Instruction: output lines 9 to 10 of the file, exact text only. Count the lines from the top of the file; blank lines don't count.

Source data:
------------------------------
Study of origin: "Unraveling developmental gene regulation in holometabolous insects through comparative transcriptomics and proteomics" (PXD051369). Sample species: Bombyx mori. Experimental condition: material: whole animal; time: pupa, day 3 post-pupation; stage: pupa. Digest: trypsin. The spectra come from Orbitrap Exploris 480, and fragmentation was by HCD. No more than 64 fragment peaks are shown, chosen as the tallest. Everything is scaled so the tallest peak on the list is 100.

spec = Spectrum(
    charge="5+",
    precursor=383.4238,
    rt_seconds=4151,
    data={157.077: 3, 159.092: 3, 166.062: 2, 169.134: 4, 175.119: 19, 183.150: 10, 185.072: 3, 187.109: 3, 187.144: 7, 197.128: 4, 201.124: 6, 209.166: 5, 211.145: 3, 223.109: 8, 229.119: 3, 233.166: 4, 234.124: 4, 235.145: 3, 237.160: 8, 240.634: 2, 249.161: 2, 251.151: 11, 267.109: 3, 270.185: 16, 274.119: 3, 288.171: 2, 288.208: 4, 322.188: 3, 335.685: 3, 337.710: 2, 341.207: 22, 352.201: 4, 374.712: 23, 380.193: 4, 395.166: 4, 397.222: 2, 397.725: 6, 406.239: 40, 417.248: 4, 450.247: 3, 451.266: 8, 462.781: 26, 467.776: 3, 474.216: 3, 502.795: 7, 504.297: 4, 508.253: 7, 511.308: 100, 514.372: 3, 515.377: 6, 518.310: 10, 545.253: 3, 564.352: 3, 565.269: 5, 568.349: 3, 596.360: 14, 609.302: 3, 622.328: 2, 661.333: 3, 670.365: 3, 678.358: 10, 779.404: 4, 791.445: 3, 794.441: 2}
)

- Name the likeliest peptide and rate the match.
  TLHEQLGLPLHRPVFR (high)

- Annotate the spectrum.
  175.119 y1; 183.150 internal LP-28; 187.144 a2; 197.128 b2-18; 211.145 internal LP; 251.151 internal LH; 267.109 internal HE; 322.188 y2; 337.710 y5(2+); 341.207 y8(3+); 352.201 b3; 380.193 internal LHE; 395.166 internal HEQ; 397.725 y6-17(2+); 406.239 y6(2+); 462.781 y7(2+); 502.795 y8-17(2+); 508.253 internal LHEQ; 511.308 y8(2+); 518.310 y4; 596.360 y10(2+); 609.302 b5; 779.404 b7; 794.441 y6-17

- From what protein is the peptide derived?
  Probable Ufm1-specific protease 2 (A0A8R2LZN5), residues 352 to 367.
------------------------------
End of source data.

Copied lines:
  TLHEQLGLPLHRPVFR (high)

- Annotate the spectrum.